Students at St Georges Rd Primary School dug into a nutritious breakfast of baked beans, just 2km from the SPC factory where they were made, as well as toast donated by Woolworths.
Add a hot cup of Milo to the menu, and the Prep to Year 6 students were kept warm in the frosty weather last week.
The morning ritual was part of the School Breakfast Clubs Program, launched by the Victorian Government last year and implemented by Foodbank Victoria, providing a free breakfast for up to 25000 children from 500 schools across the state.
Run weekly at St Georges Rd Primary, assistant principal Luke Simpson said the school got on board with the program last year.
‘‘We want to fuel their bodies and brains to assist with productive learning in class,’’ he said.
‘‘It’s about providing those nutritious foods ... the program runs from Prep to Grade 6 so it covers the whole school.’’
It’s all hands on deck most Wednesday mornings, with Year 6 students pitching in, helping to cook the breakfast and set up the morning.
‘‘It’s an opportunity to develop leadership capacity in the Grade 6s,’’ Mr Simpson said.
Victorian Education Minister James Merlino, who toured SPC last week, said the $13.7million program helped ensure children were ready to learn, with one in seven students arriving at school with an empty stomach.
Most of the products served up for breakfast come from Victorian businesses like SPC, with the company donating baked beans, fruit cups and canned fruit to feed students each week.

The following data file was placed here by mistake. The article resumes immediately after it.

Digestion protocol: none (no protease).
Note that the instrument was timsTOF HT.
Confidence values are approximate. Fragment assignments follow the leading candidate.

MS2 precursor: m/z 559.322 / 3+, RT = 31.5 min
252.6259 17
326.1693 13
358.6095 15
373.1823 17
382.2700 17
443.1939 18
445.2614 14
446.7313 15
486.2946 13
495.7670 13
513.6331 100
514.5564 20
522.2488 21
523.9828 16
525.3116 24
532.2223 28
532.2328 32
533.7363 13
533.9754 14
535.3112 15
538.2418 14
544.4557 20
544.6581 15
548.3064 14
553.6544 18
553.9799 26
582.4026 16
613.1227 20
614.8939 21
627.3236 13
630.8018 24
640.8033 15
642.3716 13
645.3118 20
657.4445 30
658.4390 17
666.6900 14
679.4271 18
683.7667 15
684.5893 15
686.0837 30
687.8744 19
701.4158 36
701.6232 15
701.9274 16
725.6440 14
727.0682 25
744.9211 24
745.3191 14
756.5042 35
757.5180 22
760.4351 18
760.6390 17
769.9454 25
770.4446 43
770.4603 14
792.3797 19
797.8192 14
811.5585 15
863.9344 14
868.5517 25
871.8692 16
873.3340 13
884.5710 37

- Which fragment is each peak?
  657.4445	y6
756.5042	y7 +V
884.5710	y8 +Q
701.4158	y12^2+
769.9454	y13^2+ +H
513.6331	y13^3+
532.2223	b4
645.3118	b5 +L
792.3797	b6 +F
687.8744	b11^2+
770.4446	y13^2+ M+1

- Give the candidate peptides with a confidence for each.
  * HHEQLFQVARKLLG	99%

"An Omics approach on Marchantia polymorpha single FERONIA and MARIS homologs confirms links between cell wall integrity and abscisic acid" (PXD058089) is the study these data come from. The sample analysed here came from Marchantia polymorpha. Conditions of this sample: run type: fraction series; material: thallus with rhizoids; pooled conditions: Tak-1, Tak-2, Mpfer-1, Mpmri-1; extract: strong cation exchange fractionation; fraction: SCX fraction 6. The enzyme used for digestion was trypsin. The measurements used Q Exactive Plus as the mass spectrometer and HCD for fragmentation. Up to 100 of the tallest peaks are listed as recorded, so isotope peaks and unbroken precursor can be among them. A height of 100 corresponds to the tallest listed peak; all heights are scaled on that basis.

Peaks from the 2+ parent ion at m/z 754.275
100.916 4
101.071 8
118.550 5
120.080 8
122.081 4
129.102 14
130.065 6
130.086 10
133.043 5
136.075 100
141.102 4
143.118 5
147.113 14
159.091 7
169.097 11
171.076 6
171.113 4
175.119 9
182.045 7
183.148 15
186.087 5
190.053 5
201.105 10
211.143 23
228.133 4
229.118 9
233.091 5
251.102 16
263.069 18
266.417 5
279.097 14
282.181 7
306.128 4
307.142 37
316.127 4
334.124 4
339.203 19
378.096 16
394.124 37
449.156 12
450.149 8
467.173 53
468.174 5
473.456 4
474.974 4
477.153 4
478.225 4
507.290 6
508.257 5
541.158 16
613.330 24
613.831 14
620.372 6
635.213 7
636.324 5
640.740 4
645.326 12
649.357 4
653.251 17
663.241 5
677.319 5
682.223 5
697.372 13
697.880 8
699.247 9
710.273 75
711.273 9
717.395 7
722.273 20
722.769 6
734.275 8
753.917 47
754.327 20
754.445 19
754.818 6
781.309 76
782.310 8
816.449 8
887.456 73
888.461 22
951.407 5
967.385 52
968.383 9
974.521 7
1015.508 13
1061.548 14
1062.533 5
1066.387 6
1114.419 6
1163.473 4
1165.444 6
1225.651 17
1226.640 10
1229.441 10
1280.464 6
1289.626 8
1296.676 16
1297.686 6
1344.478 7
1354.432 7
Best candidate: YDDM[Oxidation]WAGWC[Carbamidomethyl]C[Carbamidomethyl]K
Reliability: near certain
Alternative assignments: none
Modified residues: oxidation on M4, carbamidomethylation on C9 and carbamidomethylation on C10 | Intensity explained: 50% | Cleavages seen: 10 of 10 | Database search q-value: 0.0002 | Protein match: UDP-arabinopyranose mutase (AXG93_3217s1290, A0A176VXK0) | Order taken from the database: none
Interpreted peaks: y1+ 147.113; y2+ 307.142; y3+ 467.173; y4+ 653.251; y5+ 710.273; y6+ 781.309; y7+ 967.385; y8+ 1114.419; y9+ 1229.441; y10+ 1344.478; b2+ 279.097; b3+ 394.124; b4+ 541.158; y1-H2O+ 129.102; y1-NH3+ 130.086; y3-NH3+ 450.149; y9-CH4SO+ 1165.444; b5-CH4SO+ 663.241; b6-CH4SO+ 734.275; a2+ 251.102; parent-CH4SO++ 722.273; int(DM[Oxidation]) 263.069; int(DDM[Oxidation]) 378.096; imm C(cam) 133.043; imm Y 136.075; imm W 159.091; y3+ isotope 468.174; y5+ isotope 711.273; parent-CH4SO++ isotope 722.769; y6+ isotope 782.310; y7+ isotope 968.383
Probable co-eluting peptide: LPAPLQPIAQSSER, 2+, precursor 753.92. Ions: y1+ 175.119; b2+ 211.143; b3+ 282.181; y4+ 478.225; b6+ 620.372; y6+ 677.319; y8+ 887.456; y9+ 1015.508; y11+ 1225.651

Breakfast sourced from the Goulburn Valley and served to the state’s schools is benefiting more than just Australian children.
On a visit to SPC last Wednesday, Victorian Education Minister James Merlino spoke of the value of the School Breakfast Clubs Program and the impact it had on the region’s economy.
Introduced in 2016, the program was a way to address underlying poverty in schools and concentration rates, which have since increased.
Implemented by Foodbank Victoria, the $13.7million program provides breakfast to 25000 students at 500 primary schools across the state.
The bulk of the food products served up every day of the school year come from Victorian businesses like SPC, with the company supplying canned fruit, baked beans and fruit cups to the menu.
The company’s signature canned fruit has been a staple of the Breakfast in Schools program and, in 2017, SPC’s baked beans and fruit cups were added to the menu.
Mr Merlino said more than 2500 jobs relied on the factory keeping its doors open and the Breakfast in Schools program would continue to source its food from SPC for years to come.
‘‘The visit to the SPC factory was another reminder of how valuable our Breakfast in Schools program is,’’ Mr Merlino said.
‘‘Not only are we making sure Victorian kids don’t head to classroom with an empty stomach, we are supporting local jobs in the region.’’